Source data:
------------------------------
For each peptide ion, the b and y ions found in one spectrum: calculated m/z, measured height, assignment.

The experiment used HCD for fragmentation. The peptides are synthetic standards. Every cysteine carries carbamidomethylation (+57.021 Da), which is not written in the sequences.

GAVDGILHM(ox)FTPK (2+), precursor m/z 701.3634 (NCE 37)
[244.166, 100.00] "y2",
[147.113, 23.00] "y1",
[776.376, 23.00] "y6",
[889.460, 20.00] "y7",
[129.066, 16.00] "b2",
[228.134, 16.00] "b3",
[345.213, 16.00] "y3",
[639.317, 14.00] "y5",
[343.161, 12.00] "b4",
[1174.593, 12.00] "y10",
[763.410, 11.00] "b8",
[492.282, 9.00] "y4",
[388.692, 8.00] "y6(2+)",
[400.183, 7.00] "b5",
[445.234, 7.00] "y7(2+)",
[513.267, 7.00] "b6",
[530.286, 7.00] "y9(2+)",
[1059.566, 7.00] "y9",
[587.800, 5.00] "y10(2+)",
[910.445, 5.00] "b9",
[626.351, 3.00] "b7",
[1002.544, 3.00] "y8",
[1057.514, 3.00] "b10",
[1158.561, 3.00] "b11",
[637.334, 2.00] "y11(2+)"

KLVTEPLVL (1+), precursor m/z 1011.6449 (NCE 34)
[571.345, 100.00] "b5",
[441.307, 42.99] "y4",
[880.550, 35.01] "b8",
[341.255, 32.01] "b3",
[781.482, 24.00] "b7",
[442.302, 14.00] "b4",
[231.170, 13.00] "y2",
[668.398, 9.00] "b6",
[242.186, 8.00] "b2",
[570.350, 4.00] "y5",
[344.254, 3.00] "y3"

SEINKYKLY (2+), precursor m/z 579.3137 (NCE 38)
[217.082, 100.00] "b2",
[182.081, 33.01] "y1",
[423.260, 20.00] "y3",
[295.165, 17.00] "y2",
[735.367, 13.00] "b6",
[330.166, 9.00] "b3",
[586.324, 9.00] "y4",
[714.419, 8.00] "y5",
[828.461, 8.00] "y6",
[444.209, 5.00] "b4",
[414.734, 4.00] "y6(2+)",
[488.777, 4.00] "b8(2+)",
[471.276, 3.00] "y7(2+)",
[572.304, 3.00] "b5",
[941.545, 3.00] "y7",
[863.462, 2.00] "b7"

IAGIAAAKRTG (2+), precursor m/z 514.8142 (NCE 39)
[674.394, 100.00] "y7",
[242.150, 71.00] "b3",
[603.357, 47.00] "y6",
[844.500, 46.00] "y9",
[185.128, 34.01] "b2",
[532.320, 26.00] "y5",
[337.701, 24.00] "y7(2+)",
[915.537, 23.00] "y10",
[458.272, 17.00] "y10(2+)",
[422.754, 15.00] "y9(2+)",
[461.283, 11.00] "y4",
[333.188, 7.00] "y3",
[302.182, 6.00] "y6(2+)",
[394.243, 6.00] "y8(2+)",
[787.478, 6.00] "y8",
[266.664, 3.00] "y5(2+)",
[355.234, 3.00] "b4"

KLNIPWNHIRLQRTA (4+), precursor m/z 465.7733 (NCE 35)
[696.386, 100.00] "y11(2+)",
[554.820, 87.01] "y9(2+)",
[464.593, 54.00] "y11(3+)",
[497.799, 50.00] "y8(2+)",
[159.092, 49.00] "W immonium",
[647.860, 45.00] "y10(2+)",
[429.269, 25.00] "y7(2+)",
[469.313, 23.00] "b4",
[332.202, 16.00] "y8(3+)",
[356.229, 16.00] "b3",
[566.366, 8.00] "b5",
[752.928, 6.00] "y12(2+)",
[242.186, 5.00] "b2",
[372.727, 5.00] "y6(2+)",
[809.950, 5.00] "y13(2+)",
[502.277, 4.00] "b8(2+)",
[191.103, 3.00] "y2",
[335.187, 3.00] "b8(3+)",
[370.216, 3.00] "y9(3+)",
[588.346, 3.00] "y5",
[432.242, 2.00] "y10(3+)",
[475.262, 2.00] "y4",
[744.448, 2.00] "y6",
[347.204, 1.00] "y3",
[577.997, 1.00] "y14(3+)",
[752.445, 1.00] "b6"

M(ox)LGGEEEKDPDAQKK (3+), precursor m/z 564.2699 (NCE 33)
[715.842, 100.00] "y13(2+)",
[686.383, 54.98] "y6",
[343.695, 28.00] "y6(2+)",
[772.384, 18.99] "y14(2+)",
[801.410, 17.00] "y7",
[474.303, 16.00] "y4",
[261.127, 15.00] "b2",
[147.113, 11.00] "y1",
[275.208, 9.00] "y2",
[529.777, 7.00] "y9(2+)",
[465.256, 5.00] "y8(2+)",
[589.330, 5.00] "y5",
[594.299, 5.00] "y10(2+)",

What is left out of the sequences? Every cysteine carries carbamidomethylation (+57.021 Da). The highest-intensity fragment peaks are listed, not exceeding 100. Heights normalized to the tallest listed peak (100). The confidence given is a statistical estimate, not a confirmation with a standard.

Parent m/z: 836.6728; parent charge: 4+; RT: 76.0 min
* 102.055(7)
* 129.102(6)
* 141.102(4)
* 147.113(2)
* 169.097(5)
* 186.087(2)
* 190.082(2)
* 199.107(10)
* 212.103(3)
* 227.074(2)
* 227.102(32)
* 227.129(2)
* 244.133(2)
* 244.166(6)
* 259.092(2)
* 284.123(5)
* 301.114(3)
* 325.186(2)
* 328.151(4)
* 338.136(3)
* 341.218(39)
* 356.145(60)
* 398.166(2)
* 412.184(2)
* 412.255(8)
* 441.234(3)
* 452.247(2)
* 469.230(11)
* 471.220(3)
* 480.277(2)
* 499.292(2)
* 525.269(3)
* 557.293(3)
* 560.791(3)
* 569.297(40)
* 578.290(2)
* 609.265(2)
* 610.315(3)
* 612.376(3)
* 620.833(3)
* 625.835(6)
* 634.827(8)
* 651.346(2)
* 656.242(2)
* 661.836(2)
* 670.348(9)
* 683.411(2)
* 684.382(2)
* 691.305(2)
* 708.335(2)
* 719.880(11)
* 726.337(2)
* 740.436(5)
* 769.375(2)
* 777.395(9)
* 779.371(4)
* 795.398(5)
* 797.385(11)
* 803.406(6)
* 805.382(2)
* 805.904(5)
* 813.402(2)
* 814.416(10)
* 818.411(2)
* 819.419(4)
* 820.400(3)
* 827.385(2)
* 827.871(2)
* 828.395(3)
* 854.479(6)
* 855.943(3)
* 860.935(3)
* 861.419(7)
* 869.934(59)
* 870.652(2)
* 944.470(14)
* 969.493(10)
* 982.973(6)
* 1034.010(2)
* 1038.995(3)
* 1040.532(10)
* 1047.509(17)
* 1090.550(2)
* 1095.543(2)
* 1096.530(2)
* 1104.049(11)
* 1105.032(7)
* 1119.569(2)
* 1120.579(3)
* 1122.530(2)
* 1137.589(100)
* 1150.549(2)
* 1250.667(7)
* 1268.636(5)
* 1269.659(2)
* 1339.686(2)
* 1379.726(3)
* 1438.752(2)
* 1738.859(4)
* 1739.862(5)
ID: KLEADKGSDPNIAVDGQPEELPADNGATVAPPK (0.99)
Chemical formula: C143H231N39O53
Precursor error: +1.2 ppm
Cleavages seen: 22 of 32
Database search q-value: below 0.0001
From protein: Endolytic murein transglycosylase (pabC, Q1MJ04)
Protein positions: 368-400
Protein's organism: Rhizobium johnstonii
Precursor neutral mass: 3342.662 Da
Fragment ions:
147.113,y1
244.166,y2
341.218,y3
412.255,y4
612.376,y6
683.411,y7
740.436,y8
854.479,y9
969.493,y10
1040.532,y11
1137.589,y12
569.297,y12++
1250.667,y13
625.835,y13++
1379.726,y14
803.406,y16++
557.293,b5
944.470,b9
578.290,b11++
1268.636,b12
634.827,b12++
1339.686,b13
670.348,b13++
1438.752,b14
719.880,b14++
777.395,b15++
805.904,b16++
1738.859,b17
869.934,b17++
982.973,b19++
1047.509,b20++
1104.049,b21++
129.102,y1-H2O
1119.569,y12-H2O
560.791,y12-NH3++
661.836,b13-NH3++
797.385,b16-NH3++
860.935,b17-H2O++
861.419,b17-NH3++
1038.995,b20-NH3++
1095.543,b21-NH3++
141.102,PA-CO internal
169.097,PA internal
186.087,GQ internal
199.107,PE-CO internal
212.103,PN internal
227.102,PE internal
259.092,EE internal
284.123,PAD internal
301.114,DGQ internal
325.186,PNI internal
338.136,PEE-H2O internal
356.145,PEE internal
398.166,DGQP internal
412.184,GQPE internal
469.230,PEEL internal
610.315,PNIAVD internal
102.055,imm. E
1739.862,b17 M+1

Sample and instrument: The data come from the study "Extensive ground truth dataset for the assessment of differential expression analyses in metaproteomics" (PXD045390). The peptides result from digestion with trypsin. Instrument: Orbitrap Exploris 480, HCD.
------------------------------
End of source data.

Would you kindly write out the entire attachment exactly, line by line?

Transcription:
For each peptide ion, the b and y ions found in one spectrum: calculated m/z, measured height, assignment.

The experiment used HCD for fragmentation. The peptides are synthetic standards. Every cysteine carries carbamidomethylation (+57.021 Da), which is not written in the sequences.

GAVDGILHM(ox)FTPK (2+), precursor m/z 701.3634 (NCE 37)
[244.166, 100.00] "y2",
[147.113, 23.00] "y1",
[776.376, 23.00] "y6",
[889.460, 20.00] "y7",
[129.066, 16.00] "b2",
[228.134, 16.00] "b3",
[345.213, 16.00] "y3",
[639.317, 14.00] "y5",
[343.161, 12.00] "b4",
[1174.593, 12.00] "y10",
[763.410, 11.00] "b8",
[492.282, 9.00] "y4",
[388.692, 8.00] "y6(2+)",
[400.183, 7.00] "b5",
[445.234, 7.00] "y7(2+)",
[513.267, 7.00] "b6",
[530.286, 7.00] "y9(2+)",
[1059.566, 7.00] "y9",
[587.800, 5.00] "y10(2+)",
[910.445, 5.00] "b9",
[626.351, 3.00] "b7",
[1002.544, 3.00] "y8",
[1057.514, 3.00] "b10",
[1158.561, 3.00] "b11",
[637.334, 2.00] "y11(2+)"

KLVTEPLVL (1+), precursor m/z 1011.6449 (NCE 34)
[571.345, 100.00] "b5",
[441.307, 42.99] "y4",
[880.550, 35.01] "b8",
[341.255, 32.01] "b3",
[781.482, 24.00] "b7",
[442.302, 14.00] "b4",
[231.170, 13.00] "y2",
[668.398, 9.00] "b6",
[242.186, 8.00] "b2",
[570.350, 4.00] "y5",
[344.254, 3.00] "y3"

SEINKYKLY (2+), precursor m/z 579.3137 (NCE 38)
[217.082, 100.00] "b2",
[182.081, 33.01] "y1",
[423.260, 20.00] "y3",
[295.165, 17.00] "y2",
[735.367, 13.00] "b6",
[330.166, 9.00] "b3",
[586.324, 9.00] "y4",
[714.419, 8.00] "y5",
[828.461, 8.00] "y6",
[444.209, 5.00] "b4",
[414.734, 4.00] "y6(2+)",
[488.777, 4.00] "b8(2+)",
[471.276, 3.00] "y7(2+)",
[572.304, 3.00] "b5",
[941.545, 3.00] "y7",
[863.462, 2.00] "b7"

IAGIAAAKRTG (2+), precursor m/z 514.8142 (NCE 39)
[674.394, 100.00] "y7",
[242.150, 71.00] "b3",
[603.357, 47.00] "y6",
[844.500, 46.00] "y9",
[185.128, 34.01] "b2",
[532.320, 26.00] "y5",
[337.701, 24.00] "y7(2+)",
[915.537, 23.00] "y10",
[458.272, 17.00] "y10(2+)",
[422.754, 15.00] "y9(2+)",
[461.283, 11.00] "y4",
[333.188, 7.00] "y3",
[302.182, 6.00] "y6(2+)",
[394.243, 6.00] "y8(2+)",
[787.478, 6.00] "y8",
[266.664, 3.00] "y5(2+)",
[355.234, 3.00] "b4"

KLNIPWNHIRLQRTA (4+), precursor m/z 465.7733 (NCE 35)
[696.386, 100.00] "y11(2+)",
[554.820, 87.01] "y9(2+)",
[464.593, 54.00] "y11(3+)",
[497.799, 50.00] "y8(2+)",
[159.092, 49.00] "W immonium",
[647.860, 45.00] "y10(2+)",
[429.269, 25.00] "y7(2+)",
[469.313, 23.00] "b4",
[332.202, 16.00] "y8(3+)",
[356.229, 16.00] "b3",
[566.366, 8.00] "b5",
[752.928, 6.00] "y12(2+)",
[242.186, 5.00] "b2",
[372.727, 5.00] "y6(2+)",
[809.950, 5.00] "y13(2+)",
[502.277, 4.00] "b8(2+)",
[191.103, 3.00] "y2",
[335.187, 3.00] "b8(3+)",
[370.216, 3.00] "y9(3+)",
[588.346, 3.00] "y5",
[432.242, 2.00] "y10(3+)",
[475.262, 2.00] "y4",
[744.448, 2.00] "y6",
[347.204, 1.00] "y3",
[577.997, 1.00] "y14(3+)",
[752.445, 1.00] "b6"

M(ox)LGGEEEKDPDAQKK (3+), precursor m/z 564.2699 (NCE 33)
[715.842, 100.00] "y13(2+)",
[686.383, 54.98] "y6",
[343.695, 28.00] "y6(2+)",
[772.384, 18.99] "y14(2+)",
[801.410, 17.00] "y7",
[474.303, 16.00] "y4",
[261.127, 15.00] "b2",
[147.113, 11.00] "y1",
[275.208, 9.00] "y2",
[529.777, 7.00] "y9(2+)",
[465.256, 5.00] "y8(2+)",
[589.330, 5.00] "y5",
[594.299, 5.00] "y10(2+)",

What is left out of the sequences? Every cysteine carries carbamidomethylation (+57.021 Da). The highest-intensity fragment peaks are listed, not exceeding 100. Heights normalized to the tallest listed peak (100). The confidence given is a statistical estimate, not a confirmation with a standard.

Parent m/z: 836.6728; parent charge: 4+; RT: 76.0 min
* 102.055(7)
* 129.102(6)
* 141.102(4)
* 147.113(2)
* 169.097(5)
* 186.087(2)
* 190.082(2)
* 199.107(10)
* 212.103(3)
* 227.074(2)
* 227.102(32)
* 227.129(2)
* 244.133(2)
* 244.166(6)
* 259.092(2)
* 284.123(5)
* 301.114(3)
* 325.186(2)
* 328.151(4)
* 338.136(3)
* 341.218(39)
* 356.145(60)
* 398.166(2)
* 412.184(2)
* 412.255(8)
* 441.234(3)
* 452.247(2)
* 469.230(11)
* 471.220(3)
* 480.277(2)
* 499.292(2)
* 525.269(3)
* 557.293(3)
* 560.791(3)
* 569.297(40)
* 578.290(2)
* 609.265(2)
* 610.315(3)
* 612.376(3)
* 620.833(3)
* 625.835(6)
* 634.827(8)
* 651.346(2)
* 656.242(2)
* 661.836(2)
* 670.348(9)
* 683.411(2)
* 684.382(2)
* 691.305(2)
* 708.335(2)
* 719.880(11)
* 726.337(2)
* 740.436(5)
* 769.375(2)
* 777.395(9)
* 779.371(4)
* 795.398(5)
* 797.385(11)
* 803.406(6)
* 805.382(2)
* 805.904(5)
* 813.402(2)
* 814.416(10)
* 818.411(2)
* 819.419(4)
* 820.400(3)
* 827.385(2)
* 827.871(2)
* 828.395(3)
* 854.479(6)
* 855.943(3)
* 860.935(3)
* 861.419(7)
* 869.934(59)
* 870.652(2)
* 944.470(14)
* 969.493(10)
* 982.973(6)
* 1034.010(2)
* 1038.995(3)
* 1040.532(10)
* 1047.509(17)
* 1090.550(2)
* 1095.543(2)
* 1096.530(2)
* 1104.049(11)
* 1105.032(7)
* 1119.569(2)
* 1120.579(3)
* 1122.530(2)
* 1137.589(100)
* 1150.549(2)
* 1250.667(7)
* 1268.636(5)
* 1269.659(2)
* 1339.686(2)
* 1379.726(3)
* 1438.752(2)
* 1738.859(4)
* 1739.862(5)
ID: KLEADKGSDPNIAVDGQPEELPADNGATVAPPK (0.99)
Chemical formula: C143H231N39O53
Precursor error: +1.2 ppm
Cleavages seen: 22 of 32
Database search q-value: below 0.0001
From protein: Endolytic murein transglycosylase (pabC, Q1MJ04)
Protein positions: 368-400
Protein's organism: Rhizobium johnstonii
Precursor neutral mass: 3342.662 Da
Fragment ions:
147.113,y1
244.166,y2
341.218,y3
412.255,y4
612.376,y6
683.411,y7
740.436,y8
854.479,y9
969.493,y10
1040.532,y11
1137.589,y12
569.297,y12++
1250.667,y13
625.835,y13++
1379.726,y14
803.406,y16++
557.293,b5
944.470,b9
578.290,b11++
1268.636,b12
634.827,b12++
1339.686,b13
670.348,b13++
1438.752,b14
719.880,b14++
777.395,b15++
805.904,b16++
1738.859,b17
869.934,b17++
982.973,b19++
1047.509,b20++
1104.049,b21++
129.102,y1-H2O
1119.569,y12-H2O
560.791,y12-NH3++
661.836,b13-NH3++
797.385,b16-NH3++
860.935,b17-H2O++
861.419,b17-NH3++
1038.995,b20-NH3++
1095.543,b21-NH3++
141.102,PA-CO internal
169.097,PA internal
186.087,GQ internal
199.107,PE-CO internal
212.103,PN internal
227.102,PE internal
259.092,EE internal
284.123,PAD internal
301.114,DGQ internal
325.186,PNI internal
338.136,PEE-H2O internal
356.145,PEE internal
398.166,DGQP internal
412.184,GQPE internal
469.230,PEEL internal
610.315,PNIAVD internal
102.055,imm. E
1739.862,b17 M+1

Sample and instrument: The data come from the study "Extensive ground truth dataset for the assessment of differential expression analyses in metaproteomics" (PXD045390). The peptides result from digestion with trypsin. Instrument: Orbitrap Exploris 480, HCD.